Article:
How do you turn the four driving forces behind data-driven marketing into actionable campaigns and programs?
The simple answer is that you look for changes in customer behavior — either change that the buyer wants to do more with you – or change that the buyer wants to do less.
To find these changes, first build a model that defines “normal” customer behavior. Then you can look for behavior that varies from the norm.
Jim Novo says don’t worry about absolute numbers with your measurement in customer marketing, look for change.
It’s not nearly as important to know the absolute or exact value of a customer as it is to know whether this value is rising or falling over time. Customer behavior also changes over time, and these changes in behavior typically precede a change in customer value. That means if you track these changes in behavior, you can forecast a change in value, and if you can forecast a change in value, you can get your campaign or program out there and do something about it. This is the core idea behind Relationship Marketing, and these changes in customer behavior and value over time are called the Customer LifeCycle.
Buyers tend to do what they’ve done before
Specific segments among your buyers tend to stick to their routines, so when they change their routine this can be a sign of trouble ahead (or a sign of an opportunity).
For example, let’s say you create a series of articles on how to program your FPGA chips and send them as a email marketing sequence. And then one day you notice that new subscriptions from Japan have tailed off.
Why is that? Have you saturated the market? Are potential subscribers going to your competitor to get the information? Is there a problem on your signup page?
You don’t know yet. But since you’ve been watching the pattern, you see the change as soon as it happens and can do something about it.
Changes in buyer behavior act as a tripwire
A change in the rate of signups acts as a tripwire. It warns you of a change in buyer behavior that requires your attention.
When customers raise their hands by changing their behavior and when marketers respond, you have the basic feedback loop at the center of Relationship Marketing. Your buyer acts, you react, you see how they respond. Your buyers raise their hands, the marketer responds.
Segment your buyers to make spending decisions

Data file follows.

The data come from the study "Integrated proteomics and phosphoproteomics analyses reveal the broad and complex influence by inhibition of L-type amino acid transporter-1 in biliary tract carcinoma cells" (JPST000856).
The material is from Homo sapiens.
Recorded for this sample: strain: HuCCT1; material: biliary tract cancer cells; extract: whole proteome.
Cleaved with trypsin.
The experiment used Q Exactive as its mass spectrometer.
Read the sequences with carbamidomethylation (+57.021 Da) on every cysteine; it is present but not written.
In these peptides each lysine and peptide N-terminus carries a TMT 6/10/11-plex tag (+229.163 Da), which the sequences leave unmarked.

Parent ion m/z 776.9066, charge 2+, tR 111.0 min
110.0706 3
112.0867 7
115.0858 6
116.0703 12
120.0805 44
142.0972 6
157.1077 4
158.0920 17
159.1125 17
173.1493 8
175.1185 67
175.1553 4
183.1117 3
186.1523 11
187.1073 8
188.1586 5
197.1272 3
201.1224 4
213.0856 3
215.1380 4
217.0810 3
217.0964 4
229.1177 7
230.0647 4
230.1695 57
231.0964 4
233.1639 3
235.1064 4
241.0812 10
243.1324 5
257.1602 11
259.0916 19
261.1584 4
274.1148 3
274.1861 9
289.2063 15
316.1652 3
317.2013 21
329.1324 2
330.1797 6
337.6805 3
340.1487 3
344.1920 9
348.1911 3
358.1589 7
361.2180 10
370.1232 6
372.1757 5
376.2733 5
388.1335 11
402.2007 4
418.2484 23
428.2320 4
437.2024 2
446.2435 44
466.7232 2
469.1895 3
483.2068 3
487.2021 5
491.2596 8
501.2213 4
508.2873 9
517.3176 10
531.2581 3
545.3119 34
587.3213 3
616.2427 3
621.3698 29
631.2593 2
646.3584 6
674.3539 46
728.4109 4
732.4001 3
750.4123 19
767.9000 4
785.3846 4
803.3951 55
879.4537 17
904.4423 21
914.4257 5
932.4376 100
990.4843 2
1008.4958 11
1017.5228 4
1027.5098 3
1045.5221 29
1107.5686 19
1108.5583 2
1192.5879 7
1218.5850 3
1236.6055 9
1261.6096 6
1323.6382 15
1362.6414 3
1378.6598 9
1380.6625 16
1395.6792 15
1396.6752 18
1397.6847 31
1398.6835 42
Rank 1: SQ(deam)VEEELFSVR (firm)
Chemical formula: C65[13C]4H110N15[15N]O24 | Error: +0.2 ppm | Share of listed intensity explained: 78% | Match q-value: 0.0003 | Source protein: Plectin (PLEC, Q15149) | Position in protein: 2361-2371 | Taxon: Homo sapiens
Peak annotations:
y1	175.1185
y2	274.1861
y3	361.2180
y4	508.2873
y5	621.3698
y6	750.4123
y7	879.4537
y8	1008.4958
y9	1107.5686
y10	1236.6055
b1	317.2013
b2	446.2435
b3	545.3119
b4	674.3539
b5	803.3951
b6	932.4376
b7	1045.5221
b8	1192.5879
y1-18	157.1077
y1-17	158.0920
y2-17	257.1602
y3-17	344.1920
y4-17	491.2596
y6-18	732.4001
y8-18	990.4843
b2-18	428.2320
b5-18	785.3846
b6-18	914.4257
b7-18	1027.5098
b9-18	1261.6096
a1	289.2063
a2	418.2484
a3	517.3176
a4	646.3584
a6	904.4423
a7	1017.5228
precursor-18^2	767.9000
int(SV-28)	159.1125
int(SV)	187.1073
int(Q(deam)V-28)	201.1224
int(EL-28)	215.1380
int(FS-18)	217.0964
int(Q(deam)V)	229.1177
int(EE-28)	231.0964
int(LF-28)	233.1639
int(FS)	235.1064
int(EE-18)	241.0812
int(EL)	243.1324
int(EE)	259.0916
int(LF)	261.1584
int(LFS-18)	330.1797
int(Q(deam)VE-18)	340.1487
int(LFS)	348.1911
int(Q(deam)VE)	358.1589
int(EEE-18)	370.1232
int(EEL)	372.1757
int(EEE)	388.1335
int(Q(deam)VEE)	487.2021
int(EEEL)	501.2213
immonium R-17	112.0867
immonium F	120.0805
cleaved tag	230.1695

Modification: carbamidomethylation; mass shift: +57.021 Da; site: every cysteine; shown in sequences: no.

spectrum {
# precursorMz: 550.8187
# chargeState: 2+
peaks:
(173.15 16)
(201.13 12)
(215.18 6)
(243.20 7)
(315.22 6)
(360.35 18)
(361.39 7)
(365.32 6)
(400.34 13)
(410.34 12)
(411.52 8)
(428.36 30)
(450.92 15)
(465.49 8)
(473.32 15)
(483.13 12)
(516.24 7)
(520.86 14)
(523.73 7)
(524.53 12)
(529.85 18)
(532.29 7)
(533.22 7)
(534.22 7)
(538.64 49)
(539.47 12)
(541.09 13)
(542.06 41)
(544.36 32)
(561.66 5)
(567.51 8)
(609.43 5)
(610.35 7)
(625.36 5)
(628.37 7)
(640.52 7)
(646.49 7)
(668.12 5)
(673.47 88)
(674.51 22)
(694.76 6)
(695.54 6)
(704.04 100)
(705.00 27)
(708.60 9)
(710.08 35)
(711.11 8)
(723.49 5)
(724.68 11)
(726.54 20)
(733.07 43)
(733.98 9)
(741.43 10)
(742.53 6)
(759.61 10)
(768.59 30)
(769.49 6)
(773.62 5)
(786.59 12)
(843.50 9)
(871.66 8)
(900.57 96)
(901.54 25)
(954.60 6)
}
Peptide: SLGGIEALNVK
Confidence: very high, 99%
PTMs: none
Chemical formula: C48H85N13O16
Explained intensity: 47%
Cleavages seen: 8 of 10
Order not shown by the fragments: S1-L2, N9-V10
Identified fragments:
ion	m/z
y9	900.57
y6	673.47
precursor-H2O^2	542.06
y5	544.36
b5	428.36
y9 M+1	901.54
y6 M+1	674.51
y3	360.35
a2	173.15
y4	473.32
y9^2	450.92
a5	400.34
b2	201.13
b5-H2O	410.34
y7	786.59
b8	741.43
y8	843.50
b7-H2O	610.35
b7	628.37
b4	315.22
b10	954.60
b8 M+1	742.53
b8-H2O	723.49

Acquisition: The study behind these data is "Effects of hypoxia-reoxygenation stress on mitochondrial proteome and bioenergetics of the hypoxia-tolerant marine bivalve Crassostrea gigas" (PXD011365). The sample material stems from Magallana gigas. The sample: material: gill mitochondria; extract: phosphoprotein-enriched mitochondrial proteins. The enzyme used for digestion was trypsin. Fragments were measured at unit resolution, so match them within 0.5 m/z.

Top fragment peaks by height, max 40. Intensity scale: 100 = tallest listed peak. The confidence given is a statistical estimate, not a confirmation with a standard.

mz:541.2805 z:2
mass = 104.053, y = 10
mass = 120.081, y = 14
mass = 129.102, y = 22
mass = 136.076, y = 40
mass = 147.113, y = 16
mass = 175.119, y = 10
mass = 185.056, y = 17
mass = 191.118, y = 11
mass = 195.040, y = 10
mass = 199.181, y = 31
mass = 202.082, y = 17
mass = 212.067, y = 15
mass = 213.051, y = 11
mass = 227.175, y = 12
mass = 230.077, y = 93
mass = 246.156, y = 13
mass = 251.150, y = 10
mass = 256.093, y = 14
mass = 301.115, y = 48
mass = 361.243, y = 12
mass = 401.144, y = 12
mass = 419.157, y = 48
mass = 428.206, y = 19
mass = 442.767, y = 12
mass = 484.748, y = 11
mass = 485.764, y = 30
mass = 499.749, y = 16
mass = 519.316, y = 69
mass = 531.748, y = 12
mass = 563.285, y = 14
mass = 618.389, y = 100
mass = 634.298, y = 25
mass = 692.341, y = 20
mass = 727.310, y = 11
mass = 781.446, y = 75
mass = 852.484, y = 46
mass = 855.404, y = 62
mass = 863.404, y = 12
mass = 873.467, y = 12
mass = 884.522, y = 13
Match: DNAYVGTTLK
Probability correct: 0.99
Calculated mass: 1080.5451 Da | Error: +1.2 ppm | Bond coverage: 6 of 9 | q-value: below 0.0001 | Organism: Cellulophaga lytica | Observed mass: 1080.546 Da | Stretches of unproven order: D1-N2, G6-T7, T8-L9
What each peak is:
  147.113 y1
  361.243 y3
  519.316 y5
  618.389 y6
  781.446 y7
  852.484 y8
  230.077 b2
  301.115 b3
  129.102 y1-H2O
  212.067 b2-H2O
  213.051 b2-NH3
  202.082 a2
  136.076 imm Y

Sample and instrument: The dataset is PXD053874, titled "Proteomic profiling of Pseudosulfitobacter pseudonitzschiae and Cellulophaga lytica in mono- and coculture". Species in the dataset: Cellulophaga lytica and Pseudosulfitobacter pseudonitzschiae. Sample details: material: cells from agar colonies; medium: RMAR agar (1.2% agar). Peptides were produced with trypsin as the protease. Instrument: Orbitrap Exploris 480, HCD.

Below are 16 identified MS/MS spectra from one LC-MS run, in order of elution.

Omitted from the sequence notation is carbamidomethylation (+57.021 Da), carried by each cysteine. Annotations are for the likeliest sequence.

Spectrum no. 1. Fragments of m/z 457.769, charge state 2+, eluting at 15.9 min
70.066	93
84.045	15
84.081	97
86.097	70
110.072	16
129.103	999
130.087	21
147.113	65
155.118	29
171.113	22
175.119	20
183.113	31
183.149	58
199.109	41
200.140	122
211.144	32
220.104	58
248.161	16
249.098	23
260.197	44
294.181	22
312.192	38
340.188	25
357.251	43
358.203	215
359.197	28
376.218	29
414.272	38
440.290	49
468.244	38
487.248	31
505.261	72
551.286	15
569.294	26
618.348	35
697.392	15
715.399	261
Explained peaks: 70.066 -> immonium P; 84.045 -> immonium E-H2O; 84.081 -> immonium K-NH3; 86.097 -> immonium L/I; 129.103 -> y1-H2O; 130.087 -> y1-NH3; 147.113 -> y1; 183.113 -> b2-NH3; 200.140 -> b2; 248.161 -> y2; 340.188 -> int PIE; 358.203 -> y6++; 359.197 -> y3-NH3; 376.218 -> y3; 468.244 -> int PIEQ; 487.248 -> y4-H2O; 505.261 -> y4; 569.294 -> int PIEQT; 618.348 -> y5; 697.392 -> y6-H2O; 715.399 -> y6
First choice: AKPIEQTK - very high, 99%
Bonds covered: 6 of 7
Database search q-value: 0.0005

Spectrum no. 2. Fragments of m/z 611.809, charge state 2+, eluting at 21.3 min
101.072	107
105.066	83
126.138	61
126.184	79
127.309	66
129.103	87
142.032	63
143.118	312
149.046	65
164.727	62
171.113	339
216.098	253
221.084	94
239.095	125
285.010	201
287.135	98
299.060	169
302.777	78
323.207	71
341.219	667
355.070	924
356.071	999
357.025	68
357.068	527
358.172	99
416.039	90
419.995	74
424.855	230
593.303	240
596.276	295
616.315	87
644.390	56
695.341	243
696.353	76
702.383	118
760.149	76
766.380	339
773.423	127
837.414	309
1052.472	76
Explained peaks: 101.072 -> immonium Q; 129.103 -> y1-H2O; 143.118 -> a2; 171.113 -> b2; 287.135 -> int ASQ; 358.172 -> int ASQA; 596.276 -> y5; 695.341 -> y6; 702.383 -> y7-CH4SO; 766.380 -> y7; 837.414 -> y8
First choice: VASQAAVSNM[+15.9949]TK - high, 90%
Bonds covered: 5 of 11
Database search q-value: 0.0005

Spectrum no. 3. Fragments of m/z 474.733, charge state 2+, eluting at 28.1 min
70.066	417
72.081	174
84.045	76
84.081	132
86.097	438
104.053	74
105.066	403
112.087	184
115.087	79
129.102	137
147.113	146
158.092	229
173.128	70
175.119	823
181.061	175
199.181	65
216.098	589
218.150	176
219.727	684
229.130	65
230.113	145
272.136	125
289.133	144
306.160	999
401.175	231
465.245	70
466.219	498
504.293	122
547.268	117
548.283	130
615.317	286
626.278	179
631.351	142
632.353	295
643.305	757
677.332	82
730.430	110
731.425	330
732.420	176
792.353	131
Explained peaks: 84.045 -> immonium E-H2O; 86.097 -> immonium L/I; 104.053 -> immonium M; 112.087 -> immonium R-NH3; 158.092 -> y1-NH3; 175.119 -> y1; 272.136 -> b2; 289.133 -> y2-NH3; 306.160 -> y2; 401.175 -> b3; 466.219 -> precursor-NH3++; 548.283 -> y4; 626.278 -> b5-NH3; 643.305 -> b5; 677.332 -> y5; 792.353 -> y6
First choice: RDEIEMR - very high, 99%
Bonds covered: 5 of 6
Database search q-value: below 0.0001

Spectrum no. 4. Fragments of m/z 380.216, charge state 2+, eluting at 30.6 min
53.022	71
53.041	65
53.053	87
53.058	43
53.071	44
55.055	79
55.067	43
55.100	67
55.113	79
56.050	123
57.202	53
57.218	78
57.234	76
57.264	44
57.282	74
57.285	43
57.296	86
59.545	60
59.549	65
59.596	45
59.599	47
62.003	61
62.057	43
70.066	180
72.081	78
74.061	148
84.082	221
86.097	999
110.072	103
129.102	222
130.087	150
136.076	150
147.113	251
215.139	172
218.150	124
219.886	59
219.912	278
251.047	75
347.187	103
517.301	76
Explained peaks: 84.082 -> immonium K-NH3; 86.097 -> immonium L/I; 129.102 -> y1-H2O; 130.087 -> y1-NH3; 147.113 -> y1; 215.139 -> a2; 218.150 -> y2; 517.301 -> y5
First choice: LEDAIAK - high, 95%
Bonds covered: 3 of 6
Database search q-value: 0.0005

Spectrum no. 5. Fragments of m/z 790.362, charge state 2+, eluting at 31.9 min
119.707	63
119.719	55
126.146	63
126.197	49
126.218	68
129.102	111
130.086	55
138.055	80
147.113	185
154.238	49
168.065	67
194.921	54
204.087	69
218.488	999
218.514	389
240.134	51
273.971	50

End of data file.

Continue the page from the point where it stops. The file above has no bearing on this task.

How do you know how much to spend on your response? This is a key question because the ROI for most marketing programs is lower than it could be. To know how much to spend, you’ll need to segment your buyers. For every $1.00 you spend, some segments will return $.50 and others $5.00. Of course you want to spend your resources on those $5.00 segments.
Segment your buyers based on their behavior. Look for the segments that are changing their behavior, that are raising their hand for your attention.
Why are these segments so important? Novo answers the question this way:
Customers who are in the process of changing their behavior — either accelerating their relationship with you, or terminating their relationship with you — are the highest potential ROI customers from a marketing perspective.
These are the buyers where you have some leverage, where your marketing investment will have a bigger impact. The buyers who are just cruising along, reading your blog, your RSS feed, your email newsletter, they aren’t likely to respond to a message from you.
But the ones who are changing their behavior, it’s a different story. Their interest may be increasing in which case they may be ready to move to the next stage in their journey. Are you presenting them with new opportunities to engage with you?
Or their interest may be declining. Quick, before they disappear altogether, can you find out what’s changed? Are they stuck in their buying journey or have they encountered another problem before they can move on?
Once again, from Novo:
High ROI Data-Driven marketing techniques are best used (and create the highest returns) when they are used to surgically strike at a trend in behavior, not when customers are comfortably plodding along.
Novo’s tools — latency, recency, and other customer behavior metrics — are simply the tools of measurement in customer marketing that you use to recognize when buyers are raising their hand. These tools give you the chance to react to new actions on the part of your buyers.